With GDPR coming into force less than 100 days, organisations need to make sure they are using best practices for security now to ensure they comply with forthcoming regulations, rather than meeting the bare minimum that current rules enforce, delegates heard at the SC Congress in London.
Speaking at a panel session, Peter Brown, group manager (technology policy) at the Information Commissioner's Office (ICO), told delegates that everything done as best practice today will now “be the legal minimum”.
“If you think forward to GDPR, it has the same principles. But the regulations appear in more places,” he said.
As an example, Brown mentioned article 32 which is the “big one on security processing which goes into a lot more detail than the equivalent article in the old Data Protection directive, article 17. And it does mention certain things like Pseudonymisation and encryption. IT brings the well-know CIA triad into data protection law for the first time.”
“What that all means is everything that is currently thought of as best practice becomes the legal minimum. So take that previous baseline, that's now the minimum and start to build beyond that.
Brown said he gets asked how an organisation, such as a small business, can go about this as it can be quite difficult with lots of different laws and frameworks.
Brown said this may pose challenges for smaller businesses but the best thing to do in this case was to get the basics right, such as following the Cyber Essentials basic set of technical controls.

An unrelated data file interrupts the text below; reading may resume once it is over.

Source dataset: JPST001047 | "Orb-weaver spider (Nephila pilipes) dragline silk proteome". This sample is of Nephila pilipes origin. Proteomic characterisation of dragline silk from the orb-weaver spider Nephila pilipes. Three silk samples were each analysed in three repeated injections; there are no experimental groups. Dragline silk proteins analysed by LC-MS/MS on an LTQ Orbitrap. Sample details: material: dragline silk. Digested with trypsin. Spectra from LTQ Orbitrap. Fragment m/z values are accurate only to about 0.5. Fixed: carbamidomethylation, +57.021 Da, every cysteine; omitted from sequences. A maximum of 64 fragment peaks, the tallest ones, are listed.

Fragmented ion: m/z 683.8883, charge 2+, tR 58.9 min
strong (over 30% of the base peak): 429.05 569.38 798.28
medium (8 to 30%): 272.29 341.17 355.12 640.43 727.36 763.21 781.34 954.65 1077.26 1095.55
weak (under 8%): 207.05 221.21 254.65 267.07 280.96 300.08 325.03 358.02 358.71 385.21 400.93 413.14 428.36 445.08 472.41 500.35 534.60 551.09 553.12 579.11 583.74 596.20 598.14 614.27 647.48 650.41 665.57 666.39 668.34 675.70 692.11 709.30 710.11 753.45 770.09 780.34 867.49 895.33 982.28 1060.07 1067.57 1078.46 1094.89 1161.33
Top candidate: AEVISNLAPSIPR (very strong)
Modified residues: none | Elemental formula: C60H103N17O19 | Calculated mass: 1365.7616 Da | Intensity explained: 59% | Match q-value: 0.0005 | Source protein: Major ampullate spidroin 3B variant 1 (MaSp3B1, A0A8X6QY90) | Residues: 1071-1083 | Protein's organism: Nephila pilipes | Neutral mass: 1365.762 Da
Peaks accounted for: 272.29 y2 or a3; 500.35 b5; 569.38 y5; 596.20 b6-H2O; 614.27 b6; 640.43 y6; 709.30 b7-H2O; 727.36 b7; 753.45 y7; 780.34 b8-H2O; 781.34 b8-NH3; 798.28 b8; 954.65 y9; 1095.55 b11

“You need to consider the requirements specific to you and look to standard guidance and advice,” he said. He urged organisations to learn from the mistakes of others with widely available lists of common errors such as the OWASP top ten.
“In summary, do the basics, identify and improve, make sure you are testing, practicing, auditing, and getting things right. That's what we look at in terms of the technical areas of compliance.”
Also speaking on the panel debate was Ailidh Callander, Legal officer at Privacy International. She said that while a good deal of GDPR was dealing with issues raised by organisations such as hers, there were still problems and limitations.
“GDPR does go some way to protect data in a sense that in order for these rights to be effective, these obligation need to be taken seriously and put into practice in designing, planning, producing and maintaining systems and services.
“But GDPR doesn't go far enough in the sense that it is limited to an extent in its territorial scope. There are carve outs and exemptions. And there is this issue that it only protects what is defined as personal data.
“In practice, adequate consideration is often not given to whether an individual is indirectly identifiable, whether data is actually anonymised, or merely pseudonymised.
She said that we are faced with a problem of data exploitation in our daily lives, but at least GDPR offers some tools in addressing concerns by enforcing privacy by default, data minimisation and strengthening the rights of individuals, and security of data.